So I told her. She listened, paused and looked out over the rice paddies. Then she replied: "But that was during the war. The war is over. Life goes on."
She understood how much American families want to know the fate of their relatives. That's the irony. The Vietnamese understand better than anyone. That's why they let us dig in their cemeteries, even though they know that thanks to us, they'll never find their own MIAs. The men and women we tried to kill and who tried to kill us understand what we went through far better than do Americans who weren't there. The more contact we have with them, the better.
Wars need to end. After a while, you forget why they started and it doesn't even matter. Atrocity breeds revenge breeds more atrocity The cycle can go on for decades, even centuries, as Bosnia and Ireland, Pakistan-India, the Middle East, make all too clear. The ending of a war should do what the funeral service does: help the living. But Vietnam never ended, not really. Our war just kept going on, right there on TV, year after year.
The images poured out: the Zippo lighter just about to ignite the thatch roof, the young naked girl screaming in the road, the wounded marines on a tank, the miniskirted singers full-bore into "Proud Mary." The bodies in the ditch in My Lai. The helicopter leaving the embassy roof. Finally, all of us veterans touching the wall at the dedication of the Vietnam Veterans Memorial. That memorial, with its names and its reflective otherworldly black surface, was the true accounting of the cost of war. It was a bill of sale.
I used to get angry about Vietnam, about whether it was right or wrong, about which side did this and which that. I don't anymore. I don't want to keep the war alive. I care about Vietnam for the people I knew and loved there, for their heroism and for their very human cowardice, for the way it extended our moral spectrum out beyond visible sight.
But it's hard to let go. Like Confederate veterans, we fought bravely and nobly in a Lost Cause. That rankles and bruises and itches: it works its way under the surface like buried shrapnel. You're supposed to go to war for the right reasons, fight well and win. That's how it was for our fathers in World War II. We fought with the same courage and self-sacrifice, we shed real tears, bled real blood. And nothing changed-except us, we changed. And for what? What was that black wall in Washington for?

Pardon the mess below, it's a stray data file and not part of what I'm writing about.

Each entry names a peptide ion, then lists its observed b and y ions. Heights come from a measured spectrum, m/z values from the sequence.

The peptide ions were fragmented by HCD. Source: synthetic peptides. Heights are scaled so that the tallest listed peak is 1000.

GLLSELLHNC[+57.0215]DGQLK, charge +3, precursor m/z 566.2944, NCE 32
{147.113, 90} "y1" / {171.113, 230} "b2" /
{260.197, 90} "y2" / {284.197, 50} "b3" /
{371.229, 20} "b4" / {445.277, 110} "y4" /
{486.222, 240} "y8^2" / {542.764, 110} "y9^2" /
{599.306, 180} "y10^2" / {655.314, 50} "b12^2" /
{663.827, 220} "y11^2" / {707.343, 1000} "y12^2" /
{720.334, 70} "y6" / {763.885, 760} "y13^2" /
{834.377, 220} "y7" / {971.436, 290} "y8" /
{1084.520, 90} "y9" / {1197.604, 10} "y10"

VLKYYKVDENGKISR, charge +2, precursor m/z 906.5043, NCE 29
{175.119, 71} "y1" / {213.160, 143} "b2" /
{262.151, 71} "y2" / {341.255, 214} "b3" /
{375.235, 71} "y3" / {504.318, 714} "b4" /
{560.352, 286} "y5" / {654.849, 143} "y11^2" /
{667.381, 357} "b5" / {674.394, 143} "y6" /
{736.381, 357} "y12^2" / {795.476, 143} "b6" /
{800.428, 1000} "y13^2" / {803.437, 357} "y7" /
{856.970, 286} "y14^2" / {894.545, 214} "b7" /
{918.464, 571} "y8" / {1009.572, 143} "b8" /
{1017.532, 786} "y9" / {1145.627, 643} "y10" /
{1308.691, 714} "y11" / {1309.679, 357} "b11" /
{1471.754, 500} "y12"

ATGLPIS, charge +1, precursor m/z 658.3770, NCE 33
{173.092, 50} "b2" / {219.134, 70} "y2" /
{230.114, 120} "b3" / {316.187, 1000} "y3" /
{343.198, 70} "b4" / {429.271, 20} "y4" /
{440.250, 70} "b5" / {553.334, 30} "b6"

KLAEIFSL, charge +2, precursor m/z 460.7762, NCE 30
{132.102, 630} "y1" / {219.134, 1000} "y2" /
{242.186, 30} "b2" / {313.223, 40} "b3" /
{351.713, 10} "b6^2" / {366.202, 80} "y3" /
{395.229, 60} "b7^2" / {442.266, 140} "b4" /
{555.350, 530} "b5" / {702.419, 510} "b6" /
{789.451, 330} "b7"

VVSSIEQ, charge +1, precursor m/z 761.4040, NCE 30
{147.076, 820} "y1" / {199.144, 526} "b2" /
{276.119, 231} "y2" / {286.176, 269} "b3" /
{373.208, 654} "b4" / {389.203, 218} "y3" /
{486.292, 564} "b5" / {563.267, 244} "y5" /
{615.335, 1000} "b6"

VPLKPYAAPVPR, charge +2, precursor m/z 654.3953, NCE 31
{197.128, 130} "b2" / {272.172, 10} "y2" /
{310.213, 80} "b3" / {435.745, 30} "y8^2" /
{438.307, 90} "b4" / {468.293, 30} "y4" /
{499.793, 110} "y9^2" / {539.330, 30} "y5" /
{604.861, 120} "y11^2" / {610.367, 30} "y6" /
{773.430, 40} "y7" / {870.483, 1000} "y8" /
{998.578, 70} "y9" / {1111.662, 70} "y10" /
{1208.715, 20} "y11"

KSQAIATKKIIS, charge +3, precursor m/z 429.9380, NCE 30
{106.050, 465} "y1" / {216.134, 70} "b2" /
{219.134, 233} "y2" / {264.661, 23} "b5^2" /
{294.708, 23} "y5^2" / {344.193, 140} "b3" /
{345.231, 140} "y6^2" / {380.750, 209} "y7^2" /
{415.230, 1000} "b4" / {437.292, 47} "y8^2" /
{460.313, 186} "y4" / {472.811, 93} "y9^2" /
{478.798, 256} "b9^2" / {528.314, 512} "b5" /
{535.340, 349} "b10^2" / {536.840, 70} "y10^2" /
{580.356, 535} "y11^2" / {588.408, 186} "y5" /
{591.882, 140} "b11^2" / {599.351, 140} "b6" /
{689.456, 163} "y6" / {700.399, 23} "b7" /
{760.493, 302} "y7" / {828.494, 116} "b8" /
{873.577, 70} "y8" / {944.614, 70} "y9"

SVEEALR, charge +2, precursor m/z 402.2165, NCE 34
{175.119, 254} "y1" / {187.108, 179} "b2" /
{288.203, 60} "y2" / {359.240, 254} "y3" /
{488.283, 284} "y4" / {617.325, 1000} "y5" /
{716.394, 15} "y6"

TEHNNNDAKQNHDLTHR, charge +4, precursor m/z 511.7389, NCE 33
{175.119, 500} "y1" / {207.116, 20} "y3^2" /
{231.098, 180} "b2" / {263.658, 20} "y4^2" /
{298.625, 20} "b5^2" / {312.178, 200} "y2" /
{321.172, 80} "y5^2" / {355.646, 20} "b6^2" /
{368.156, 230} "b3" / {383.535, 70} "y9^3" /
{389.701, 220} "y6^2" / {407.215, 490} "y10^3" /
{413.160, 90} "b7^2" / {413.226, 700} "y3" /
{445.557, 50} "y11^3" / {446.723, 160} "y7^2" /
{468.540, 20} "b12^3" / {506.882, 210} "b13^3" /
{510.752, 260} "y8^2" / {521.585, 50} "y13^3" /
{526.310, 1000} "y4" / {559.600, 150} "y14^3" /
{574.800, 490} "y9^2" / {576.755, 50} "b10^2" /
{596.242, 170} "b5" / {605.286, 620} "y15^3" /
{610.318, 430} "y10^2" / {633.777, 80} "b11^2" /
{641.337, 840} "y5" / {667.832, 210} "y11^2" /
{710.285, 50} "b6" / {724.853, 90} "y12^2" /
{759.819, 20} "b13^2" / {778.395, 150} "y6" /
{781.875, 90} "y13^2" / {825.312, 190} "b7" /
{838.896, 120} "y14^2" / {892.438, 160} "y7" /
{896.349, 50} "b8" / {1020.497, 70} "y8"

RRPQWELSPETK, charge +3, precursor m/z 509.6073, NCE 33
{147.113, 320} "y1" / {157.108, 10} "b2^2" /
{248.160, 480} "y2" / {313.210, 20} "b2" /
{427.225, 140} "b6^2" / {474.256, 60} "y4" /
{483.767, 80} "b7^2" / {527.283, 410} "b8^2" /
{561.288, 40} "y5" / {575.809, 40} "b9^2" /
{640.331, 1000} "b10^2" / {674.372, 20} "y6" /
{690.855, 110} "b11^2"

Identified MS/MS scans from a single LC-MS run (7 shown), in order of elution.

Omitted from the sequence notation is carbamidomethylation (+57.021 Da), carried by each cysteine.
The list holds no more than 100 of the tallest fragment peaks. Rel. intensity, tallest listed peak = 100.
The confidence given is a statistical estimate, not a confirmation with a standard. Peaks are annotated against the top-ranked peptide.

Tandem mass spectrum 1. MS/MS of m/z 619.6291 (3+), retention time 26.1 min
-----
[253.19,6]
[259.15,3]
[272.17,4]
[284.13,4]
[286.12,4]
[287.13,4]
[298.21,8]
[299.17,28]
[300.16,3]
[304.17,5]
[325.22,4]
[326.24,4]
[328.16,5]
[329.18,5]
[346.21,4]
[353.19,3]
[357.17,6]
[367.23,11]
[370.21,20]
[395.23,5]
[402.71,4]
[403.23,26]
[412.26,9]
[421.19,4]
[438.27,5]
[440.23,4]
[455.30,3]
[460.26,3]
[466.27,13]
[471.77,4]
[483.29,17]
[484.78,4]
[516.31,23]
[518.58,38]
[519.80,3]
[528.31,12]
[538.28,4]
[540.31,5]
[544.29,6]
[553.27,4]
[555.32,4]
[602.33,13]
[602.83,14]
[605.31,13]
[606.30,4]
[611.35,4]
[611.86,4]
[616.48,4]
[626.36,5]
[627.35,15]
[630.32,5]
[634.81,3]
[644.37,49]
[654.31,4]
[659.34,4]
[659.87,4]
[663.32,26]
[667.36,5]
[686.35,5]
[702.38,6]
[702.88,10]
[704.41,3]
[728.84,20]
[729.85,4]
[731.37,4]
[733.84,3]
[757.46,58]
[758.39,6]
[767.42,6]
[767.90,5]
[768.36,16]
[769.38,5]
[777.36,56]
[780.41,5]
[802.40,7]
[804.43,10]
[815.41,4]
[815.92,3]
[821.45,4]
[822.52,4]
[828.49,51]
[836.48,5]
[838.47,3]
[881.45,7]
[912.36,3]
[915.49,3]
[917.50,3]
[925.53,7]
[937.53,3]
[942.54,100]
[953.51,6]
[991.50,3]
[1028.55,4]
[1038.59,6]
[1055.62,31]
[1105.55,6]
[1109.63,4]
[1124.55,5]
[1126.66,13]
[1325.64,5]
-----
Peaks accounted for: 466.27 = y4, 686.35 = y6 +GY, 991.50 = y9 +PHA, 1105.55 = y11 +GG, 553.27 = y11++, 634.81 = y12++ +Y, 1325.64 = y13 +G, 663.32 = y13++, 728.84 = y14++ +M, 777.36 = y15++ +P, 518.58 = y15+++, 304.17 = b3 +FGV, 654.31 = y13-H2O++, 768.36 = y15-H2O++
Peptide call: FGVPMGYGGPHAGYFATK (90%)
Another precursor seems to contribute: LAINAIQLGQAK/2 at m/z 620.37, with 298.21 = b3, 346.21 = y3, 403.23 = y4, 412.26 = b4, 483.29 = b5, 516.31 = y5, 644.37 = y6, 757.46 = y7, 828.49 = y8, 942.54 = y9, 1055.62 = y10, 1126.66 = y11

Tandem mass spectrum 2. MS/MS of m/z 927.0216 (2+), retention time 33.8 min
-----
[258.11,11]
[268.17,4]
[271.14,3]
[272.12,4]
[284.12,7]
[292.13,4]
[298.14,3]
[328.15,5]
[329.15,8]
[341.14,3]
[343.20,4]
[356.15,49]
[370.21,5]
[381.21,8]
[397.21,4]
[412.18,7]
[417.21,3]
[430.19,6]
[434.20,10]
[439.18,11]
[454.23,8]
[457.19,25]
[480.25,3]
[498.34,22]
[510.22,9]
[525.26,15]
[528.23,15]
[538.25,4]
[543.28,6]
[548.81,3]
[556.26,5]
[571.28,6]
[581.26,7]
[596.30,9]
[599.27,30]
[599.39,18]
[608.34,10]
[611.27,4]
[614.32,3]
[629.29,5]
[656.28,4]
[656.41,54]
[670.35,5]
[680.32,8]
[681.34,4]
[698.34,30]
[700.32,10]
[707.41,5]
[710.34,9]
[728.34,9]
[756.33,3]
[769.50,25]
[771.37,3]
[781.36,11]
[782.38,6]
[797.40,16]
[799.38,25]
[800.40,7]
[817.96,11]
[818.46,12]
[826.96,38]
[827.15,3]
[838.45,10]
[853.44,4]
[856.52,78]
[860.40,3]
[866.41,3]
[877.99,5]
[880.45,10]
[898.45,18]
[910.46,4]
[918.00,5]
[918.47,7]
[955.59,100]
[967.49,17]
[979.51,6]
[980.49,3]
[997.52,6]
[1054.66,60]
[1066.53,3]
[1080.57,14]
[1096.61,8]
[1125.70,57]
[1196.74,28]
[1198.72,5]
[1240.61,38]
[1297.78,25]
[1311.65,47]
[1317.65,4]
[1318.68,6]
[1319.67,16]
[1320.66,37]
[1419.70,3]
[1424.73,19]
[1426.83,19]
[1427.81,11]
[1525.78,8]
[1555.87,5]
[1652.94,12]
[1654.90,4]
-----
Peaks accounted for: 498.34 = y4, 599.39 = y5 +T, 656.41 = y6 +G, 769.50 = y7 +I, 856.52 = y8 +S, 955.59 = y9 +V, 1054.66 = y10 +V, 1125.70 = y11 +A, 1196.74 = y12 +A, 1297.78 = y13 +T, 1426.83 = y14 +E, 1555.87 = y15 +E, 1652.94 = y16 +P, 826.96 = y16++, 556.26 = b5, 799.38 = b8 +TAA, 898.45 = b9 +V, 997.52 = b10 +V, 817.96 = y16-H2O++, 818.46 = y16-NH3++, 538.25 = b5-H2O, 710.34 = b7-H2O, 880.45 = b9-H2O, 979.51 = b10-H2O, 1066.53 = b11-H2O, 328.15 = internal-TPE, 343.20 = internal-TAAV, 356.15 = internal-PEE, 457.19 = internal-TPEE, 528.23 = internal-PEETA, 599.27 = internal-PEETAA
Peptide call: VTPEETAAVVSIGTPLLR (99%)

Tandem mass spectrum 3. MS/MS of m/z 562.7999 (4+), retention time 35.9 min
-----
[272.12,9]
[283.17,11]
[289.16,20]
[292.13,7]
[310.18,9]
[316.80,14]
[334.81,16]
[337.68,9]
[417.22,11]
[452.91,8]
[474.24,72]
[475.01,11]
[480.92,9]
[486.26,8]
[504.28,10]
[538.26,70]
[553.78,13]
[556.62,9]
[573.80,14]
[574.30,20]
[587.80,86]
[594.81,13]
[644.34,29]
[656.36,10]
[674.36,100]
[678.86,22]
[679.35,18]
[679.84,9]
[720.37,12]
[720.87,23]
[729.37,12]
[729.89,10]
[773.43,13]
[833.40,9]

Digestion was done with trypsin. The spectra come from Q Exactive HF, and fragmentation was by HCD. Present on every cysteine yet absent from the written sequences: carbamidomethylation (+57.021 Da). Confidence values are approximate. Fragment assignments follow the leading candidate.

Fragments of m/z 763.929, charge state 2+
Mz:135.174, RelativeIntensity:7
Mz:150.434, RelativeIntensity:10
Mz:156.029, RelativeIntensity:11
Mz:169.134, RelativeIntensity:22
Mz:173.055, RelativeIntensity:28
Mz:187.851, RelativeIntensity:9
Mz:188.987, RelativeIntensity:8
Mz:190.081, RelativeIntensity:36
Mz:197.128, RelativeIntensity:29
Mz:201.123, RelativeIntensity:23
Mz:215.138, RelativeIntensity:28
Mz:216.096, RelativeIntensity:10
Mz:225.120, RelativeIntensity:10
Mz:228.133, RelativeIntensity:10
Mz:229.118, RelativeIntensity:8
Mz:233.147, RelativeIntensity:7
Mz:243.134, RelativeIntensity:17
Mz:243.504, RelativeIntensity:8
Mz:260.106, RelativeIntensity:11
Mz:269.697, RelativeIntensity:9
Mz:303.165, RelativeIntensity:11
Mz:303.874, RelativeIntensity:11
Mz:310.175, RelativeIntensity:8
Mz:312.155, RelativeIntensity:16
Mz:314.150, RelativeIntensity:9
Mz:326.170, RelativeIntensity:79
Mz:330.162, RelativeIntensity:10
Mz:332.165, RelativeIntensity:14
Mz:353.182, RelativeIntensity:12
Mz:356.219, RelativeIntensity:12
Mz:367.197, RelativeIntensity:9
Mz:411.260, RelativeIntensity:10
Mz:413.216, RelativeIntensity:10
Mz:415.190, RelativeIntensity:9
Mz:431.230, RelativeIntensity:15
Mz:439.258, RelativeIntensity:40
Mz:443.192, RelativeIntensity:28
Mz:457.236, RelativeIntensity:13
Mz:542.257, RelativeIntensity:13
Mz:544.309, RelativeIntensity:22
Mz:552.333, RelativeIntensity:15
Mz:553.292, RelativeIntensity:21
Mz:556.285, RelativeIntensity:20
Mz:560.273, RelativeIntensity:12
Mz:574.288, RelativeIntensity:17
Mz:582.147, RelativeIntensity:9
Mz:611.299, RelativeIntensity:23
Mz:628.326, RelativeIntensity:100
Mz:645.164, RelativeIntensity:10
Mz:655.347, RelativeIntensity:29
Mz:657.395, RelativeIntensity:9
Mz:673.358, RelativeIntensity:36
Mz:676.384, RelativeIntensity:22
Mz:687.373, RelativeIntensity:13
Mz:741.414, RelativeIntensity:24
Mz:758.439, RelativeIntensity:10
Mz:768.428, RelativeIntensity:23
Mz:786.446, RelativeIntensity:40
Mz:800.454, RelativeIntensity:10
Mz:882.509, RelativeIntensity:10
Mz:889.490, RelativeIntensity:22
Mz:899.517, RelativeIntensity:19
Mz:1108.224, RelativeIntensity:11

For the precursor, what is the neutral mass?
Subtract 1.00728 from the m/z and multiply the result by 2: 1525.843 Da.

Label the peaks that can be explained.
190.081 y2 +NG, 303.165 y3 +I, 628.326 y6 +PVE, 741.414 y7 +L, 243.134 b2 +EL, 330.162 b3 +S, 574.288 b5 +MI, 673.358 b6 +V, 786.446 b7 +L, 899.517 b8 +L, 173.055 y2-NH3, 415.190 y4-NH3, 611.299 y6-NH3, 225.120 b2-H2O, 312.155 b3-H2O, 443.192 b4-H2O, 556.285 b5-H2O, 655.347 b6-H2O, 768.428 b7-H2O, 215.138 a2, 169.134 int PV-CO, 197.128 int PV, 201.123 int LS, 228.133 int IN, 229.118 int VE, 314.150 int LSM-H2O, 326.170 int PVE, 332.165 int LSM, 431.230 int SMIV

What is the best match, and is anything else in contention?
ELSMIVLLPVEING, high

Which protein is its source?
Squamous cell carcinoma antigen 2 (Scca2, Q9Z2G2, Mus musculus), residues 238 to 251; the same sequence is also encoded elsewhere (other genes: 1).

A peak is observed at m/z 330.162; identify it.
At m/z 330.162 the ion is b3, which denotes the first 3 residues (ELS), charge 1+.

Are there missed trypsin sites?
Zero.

It was for nothing. It was all wasted -all the blood and treasure and high technology, all the bravery and USO shows and letters home, all the families waiting for that telegram they dreaded, all the lost potential of so many young men and women who never came home. "I never knew a man," Graham Greene wrote in "The Quiet American," "who had better motives for all the trouble he caused." That was us. We meant well, we were brave, we believed our leaders would use those qualities well, and they didn't.
Most of us were teenagers when we went to Vietnam. We weren't the children of doctors and lawyers and professors and the politicians who sent us. They went on to college and cushy jobs. The war wasn't even a blip in their lives. The war, Michael Herr wrote, was what we had instead of happy childhoods. Yet for every damaged soul now sleeping on Venice Beach, there were others who grew up in Vietnam, learned values like courage and loyalty, hard work and sacrifice. We saw those lessons in each other's eyes. If our count didn't care about us, then we cared about each other. We built our own memorial, shed our own tears, made our own fullest possible accounting. And then we got on with it. We've grown up. We're parents and grandparents now. One of us is vice president. Today's soldiers think of us as antiques. When I did "China Beach," the young actors saw Vietnam as a historical costume drama, like wearing togas or powdered wigs.
We'll never forget. But it's time to stop rooting in that rag-and-bone shop of our hearts. It's time for old soldiers, old enemies and old draft dodgers to make peace together. No more blame. No more excuses. Life has gone on, and the war is over. Finally.